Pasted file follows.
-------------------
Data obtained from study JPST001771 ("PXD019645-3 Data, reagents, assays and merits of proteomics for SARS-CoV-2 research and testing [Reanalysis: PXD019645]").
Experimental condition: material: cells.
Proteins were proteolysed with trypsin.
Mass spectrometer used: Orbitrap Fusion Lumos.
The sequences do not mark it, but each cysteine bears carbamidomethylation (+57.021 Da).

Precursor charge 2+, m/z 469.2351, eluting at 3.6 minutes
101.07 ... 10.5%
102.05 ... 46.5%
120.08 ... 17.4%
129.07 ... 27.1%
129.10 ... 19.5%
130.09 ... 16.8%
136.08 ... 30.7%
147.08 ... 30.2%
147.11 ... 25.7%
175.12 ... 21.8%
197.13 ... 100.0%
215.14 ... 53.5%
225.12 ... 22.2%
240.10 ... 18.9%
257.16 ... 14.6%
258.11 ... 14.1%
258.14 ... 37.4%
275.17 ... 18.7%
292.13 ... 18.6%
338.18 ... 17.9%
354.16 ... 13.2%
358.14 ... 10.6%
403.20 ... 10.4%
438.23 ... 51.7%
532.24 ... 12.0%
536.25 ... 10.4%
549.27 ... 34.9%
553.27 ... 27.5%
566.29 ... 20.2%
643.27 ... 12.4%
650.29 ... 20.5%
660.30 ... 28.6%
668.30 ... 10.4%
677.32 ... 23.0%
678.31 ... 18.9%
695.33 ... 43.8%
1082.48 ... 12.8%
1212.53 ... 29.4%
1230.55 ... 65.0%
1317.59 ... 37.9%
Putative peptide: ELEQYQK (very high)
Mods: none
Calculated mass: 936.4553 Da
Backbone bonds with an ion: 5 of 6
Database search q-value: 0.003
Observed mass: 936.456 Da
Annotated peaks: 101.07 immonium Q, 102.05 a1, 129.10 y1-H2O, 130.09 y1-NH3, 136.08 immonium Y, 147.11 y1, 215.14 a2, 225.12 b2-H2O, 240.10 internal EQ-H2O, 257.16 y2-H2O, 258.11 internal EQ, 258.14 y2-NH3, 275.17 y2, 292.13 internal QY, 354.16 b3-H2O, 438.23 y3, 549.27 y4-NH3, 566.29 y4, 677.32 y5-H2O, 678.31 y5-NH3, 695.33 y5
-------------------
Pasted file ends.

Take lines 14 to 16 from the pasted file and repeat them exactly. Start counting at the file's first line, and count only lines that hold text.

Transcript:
147.08 ... 30.2%
147.11 ... 25.7%
175.12 ... 21.8%